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Joshua Jensen wrote:
> This presumes that people operate with Lua in a prescribed way.  My
> situation does not fit this.  Instead, it works with intertwined data,
> some of which is left on the stack for extended periods of time.  When
> the process is finished, the stack is, of course, clean, but it can
> require, depending on size of data, hundreds or thousands of stack
> entries (big databases).
> You might say I am doing this incorrectly, but I am doing this very
> efficiently, because stack access is lightning fast, whereas
> lua_getref() access time has increased considerably since the Lua 4.0
> series.

Sorry, but I must say I disagree with you here. If there is a problem 
with the perfomance of lua_getref(), then that should be tackled. 
And, LUA 5 has the registry, which is very handy to store long-lived
C data in. I do not know anything about the performance of the registry,
but maybe the focus should be on improving the registry's performance.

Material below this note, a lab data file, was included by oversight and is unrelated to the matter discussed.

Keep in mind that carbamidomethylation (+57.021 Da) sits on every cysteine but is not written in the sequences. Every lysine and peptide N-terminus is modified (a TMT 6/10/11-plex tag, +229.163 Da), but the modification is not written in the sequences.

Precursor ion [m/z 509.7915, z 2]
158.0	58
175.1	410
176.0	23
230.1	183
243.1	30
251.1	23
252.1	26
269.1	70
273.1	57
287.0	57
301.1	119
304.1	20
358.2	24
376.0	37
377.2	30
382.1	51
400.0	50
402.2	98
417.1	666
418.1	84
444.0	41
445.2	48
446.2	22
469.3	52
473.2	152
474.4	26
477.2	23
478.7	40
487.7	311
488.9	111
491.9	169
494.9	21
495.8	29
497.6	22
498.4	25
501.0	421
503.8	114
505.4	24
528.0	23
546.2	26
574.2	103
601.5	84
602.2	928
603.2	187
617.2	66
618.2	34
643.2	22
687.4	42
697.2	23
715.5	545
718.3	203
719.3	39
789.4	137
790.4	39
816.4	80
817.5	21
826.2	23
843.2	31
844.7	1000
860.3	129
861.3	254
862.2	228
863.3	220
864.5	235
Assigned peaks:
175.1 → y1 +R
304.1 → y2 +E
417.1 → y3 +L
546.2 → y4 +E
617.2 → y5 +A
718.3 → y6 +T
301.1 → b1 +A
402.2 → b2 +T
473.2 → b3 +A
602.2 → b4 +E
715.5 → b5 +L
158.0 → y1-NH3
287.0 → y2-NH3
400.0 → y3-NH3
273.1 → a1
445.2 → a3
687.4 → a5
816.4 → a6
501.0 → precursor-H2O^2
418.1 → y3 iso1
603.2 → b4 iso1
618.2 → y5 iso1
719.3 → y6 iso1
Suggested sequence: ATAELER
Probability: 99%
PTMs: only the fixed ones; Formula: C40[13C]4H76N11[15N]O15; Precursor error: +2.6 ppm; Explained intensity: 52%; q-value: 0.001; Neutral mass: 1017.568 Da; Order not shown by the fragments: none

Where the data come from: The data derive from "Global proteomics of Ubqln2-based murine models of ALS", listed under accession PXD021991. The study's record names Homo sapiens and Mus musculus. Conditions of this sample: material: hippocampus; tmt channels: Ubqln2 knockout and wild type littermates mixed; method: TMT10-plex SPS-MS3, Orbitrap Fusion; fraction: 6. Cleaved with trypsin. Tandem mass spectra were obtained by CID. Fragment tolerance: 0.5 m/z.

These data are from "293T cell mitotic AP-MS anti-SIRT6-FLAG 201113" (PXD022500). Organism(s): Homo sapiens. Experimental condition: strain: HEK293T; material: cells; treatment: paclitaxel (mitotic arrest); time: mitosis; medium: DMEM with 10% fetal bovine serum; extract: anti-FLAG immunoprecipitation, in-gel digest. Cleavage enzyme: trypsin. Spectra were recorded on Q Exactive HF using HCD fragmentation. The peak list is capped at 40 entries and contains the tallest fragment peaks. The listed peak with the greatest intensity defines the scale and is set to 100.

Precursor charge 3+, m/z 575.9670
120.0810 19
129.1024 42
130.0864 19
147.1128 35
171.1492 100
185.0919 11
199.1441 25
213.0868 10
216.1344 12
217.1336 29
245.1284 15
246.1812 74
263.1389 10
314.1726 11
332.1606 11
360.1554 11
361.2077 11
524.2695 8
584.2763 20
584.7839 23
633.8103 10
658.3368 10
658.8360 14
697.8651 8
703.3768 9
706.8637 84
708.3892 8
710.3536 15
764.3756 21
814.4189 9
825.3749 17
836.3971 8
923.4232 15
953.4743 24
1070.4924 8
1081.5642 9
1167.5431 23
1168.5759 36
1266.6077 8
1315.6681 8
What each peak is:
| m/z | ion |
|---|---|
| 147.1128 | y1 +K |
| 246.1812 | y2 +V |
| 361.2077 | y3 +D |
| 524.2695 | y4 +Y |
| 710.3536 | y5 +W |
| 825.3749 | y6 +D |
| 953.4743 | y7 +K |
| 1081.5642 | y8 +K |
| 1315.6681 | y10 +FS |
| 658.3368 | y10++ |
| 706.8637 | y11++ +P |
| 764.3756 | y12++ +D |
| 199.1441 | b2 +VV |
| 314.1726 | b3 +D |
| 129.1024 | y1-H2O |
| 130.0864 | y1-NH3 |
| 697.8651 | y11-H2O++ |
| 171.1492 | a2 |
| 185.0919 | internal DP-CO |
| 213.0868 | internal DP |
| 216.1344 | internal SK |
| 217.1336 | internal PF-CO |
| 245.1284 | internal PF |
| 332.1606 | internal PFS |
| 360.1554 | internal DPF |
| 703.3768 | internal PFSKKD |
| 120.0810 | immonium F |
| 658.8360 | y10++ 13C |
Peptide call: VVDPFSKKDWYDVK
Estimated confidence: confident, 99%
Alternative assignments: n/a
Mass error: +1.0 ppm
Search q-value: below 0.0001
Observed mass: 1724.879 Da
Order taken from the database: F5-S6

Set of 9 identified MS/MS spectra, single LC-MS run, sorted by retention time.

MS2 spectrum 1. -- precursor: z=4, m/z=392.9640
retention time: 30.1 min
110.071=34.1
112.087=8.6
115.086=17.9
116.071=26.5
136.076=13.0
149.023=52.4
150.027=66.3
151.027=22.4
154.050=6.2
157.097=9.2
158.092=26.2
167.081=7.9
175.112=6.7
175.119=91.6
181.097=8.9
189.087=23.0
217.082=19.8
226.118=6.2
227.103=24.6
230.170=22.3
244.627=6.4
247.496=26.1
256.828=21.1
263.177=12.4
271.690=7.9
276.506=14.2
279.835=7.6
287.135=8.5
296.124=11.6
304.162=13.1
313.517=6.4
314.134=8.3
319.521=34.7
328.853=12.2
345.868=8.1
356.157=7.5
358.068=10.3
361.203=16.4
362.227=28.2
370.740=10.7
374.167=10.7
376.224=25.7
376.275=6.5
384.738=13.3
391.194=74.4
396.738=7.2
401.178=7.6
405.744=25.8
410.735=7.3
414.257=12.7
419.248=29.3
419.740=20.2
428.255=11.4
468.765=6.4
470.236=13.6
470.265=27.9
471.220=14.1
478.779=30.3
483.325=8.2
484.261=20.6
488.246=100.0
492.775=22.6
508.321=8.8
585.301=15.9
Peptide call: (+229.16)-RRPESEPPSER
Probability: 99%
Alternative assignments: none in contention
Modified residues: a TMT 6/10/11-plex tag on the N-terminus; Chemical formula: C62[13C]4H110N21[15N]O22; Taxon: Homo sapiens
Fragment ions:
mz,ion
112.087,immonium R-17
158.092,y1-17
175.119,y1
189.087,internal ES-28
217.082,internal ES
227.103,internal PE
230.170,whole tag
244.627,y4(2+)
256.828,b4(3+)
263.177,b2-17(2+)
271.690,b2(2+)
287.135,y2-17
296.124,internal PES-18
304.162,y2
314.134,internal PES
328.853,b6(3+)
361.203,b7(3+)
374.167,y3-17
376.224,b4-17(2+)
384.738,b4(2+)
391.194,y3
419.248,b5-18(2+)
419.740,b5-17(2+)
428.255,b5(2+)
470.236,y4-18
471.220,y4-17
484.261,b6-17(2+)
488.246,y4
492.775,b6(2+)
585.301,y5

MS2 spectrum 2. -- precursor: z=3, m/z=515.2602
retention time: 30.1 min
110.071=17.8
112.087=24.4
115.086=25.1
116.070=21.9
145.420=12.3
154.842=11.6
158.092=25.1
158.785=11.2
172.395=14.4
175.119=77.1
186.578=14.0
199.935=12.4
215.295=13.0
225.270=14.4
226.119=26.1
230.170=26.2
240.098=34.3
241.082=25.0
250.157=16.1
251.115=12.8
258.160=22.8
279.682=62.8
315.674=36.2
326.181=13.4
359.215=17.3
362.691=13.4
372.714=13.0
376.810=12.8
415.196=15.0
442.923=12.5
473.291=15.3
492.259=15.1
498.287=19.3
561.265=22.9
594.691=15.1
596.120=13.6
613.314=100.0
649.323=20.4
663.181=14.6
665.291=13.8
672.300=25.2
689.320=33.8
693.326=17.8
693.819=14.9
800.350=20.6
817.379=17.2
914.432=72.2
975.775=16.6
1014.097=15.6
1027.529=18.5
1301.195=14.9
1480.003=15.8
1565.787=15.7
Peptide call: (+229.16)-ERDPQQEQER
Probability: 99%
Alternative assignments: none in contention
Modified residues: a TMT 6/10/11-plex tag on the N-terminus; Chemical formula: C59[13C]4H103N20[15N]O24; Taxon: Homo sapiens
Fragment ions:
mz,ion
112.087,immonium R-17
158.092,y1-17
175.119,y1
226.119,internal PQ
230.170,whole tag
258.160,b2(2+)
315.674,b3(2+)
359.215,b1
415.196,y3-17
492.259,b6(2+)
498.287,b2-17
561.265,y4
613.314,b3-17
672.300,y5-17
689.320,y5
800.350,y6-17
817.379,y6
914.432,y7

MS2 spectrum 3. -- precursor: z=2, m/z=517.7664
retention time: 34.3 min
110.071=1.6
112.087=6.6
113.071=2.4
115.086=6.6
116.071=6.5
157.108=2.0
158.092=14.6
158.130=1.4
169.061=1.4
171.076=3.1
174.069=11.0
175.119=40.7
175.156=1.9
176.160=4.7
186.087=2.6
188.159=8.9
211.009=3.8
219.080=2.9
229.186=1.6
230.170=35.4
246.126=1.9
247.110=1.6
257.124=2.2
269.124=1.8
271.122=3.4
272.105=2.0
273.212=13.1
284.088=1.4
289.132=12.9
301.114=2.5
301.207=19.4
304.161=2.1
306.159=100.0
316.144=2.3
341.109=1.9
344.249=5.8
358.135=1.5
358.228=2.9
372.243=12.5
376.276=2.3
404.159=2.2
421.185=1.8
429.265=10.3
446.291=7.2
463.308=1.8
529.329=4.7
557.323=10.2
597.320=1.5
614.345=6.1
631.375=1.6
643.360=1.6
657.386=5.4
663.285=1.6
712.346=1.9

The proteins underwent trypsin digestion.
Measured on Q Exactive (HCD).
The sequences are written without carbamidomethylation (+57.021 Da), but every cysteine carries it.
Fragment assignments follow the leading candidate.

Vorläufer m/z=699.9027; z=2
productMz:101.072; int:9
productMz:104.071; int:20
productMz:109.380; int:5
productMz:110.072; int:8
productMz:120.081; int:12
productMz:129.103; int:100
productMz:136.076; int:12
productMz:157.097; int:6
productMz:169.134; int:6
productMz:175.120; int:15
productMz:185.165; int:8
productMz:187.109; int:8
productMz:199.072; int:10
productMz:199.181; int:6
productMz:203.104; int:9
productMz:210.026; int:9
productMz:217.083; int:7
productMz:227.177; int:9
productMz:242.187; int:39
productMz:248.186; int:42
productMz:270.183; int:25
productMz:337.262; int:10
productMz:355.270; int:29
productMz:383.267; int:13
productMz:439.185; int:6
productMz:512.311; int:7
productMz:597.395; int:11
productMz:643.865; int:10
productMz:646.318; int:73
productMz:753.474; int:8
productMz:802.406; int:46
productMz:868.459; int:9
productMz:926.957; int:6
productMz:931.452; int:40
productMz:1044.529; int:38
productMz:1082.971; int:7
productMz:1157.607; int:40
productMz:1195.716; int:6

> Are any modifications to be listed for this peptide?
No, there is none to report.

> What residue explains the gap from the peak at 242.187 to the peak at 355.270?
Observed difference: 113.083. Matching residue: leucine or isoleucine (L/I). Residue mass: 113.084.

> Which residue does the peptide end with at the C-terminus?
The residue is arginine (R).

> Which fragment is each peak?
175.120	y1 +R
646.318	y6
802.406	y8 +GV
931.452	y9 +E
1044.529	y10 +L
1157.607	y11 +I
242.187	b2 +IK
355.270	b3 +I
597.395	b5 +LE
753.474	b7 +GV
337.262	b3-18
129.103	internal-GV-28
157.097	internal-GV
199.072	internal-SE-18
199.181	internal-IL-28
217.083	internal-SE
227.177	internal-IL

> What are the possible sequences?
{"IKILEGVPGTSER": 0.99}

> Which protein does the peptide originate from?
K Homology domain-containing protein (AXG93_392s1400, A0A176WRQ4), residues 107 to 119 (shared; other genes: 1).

LUA is not FORTH. In Lua, like in many other programming 
languages, the stack is not ment to be a (semi-) permanent 
storage area, but rather a way to exchange data between functions. 
You only pop your arguments from the stack. When the function 
returns, only the results of the function are left on the stack. 
This is a Good Thing(tm).
In languages like C and C++, that type of stack hygene is enforced 
by the compiler. Lua, probably for performance reasons, does not 
enforce such a stack hygene, but that doesn't mean that we should 
abuse the stack for our own "dubious" purposes. 

"No one knows true heroes, for they speak not of their greatness." -- 
Daniel Remar.
Björn De Meyer